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03-06-2010, 06:45 PM #1
Meet the world's most premature baby boy
This tiny baby is believed to be the world's most premature boy.
Born after a mere 25 weeks he is so small that the tape measure laid next to him is bigger than his limbs. He weighs a mere 9oz (275g) and from head to toe is the length of a sheet of A4 paper.
Doctors believe this makes him the most premature baby boy to have survived in the world and as a result of his size, the team treating him in Germany nicknamed him 'Tom Thumb'.
More than 80,000 babies are born prematurely in Britain every year, and of those some 40,000 need to be treated in intensive care. The NHS spends an estimated £1 billion a year on their care.
The previous record is said to have been held by Tyler Martin who was born in New Jersey, in the U.S., in 2004 weighing 11oz (320g). The lowest surviving birth rate for a girl is just over 8oz (244g).
Doctors usually believe that babies weighing below 12oz (350g) will not survive. A can of Coke weighs 12oz, meaning the boy was weighed just three quarters of a can.
'Tom Thumb' was delivered by Caeserean section at the University of Medicine at Goettingen in Germany in June 2009.
It was only this week, after doctors decided he was strong enough for his parents to take home that they made public his struggle to stay alive.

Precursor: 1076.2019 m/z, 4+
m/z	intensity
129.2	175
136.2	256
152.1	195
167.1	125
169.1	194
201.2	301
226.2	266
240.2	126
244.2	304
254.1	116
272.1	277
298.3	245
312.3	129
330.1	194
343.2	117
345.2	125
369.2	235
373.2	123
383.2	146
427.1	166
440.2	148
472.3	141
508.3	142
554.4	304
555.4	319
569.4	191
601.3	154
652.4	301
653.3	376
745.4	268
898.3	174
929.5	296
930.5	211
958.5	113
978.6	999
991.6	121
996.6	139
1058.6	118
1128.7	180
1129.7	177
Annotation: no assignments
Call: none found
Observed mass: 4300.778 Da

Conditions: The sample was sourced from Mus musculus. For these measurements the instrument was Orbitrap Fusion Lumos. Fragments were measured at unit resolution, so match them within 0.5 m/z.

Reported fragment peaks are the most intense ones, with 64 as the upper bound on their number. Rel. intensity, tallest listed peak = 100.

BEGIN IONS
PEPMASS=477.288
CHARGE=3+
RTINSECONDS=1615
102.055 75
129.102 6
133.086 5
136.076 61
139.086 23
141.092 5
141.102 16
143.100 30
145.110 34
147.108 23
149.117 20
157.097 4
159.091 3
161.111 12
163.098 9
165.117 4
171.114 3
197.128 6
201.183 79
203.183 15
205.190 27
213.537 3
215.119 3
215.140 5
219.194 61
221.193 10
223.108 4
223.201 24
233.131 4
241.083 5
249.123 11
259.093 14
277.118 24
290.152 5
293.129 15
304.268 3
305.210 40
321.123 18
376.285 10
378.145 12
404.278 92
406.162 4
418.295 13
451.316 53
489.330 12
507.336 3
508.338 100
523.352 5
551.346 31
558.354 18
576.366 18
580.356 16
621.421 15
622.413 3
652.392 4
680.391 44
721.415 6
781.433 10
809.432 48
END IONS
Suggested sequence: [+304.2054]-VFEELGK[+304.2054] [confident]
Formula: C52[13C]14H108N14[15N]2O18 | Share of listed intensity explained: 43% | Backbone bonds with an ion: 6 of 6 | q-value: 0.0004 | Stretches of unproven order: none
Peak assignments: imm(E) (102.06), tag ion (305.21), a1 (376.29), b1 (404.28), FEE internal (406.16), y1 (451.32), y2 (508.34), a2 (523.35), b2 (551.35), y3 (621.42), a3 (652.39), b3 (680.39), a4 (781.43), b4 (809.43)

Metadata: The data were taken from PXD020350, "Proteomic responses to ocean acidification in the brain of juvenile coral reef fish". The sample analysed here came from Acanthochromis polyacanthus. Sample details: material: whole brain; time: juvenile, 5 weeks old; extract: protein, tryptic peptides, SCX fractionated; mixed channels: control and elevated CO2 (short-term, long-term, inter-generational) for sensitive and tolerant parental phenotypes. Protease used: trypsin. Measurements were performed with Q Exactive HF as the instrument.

'After studying all the relevant documents we can say with some certainty that he was the smallest child in the world to survive such a premature birth last year,' said Stefan Weller, a spokesman for the university.
Only three babies have ever been recorded as being smaller than the child delivered into the world in the emergency operating theatre at the university - all were girls.
It was only in December that the baby was finally pronounced as 'stable' in the intensive care ward of the hospital having attained a weight of 8.2lb - considered average in Germany for a child at birth.
For 24 hours a day, around the clock, the child was in an incubator and hooked up to feeding tubes, breathing tubes, a heart monitor, a catheter and a plethora of electronic devices to monitor every vital sign for every second of the day.
The boy was delivered by Caeserean section at the University of Medicine at Goettingen, pictured
And day by day he grew stronger, until this week his parents were allowed to take him home.
His true identity has been kept secret at his parents' request.
03-06-2010, 06:45 PM #2NιѕнyGuest
damn bless him
03-07-2010, 03:39 AM #3
- Join Date
- Mar 2008
holy shit that is krazyy!!!sorry dude .... Hash
03-10-2010, 08:09 AM #4
03-12-2010, 06:44 PM #5
03-14-2010, 01:33 AM #6
oh my gosh may the light of heaven with him.
03-15-2010, 11:29 PM #7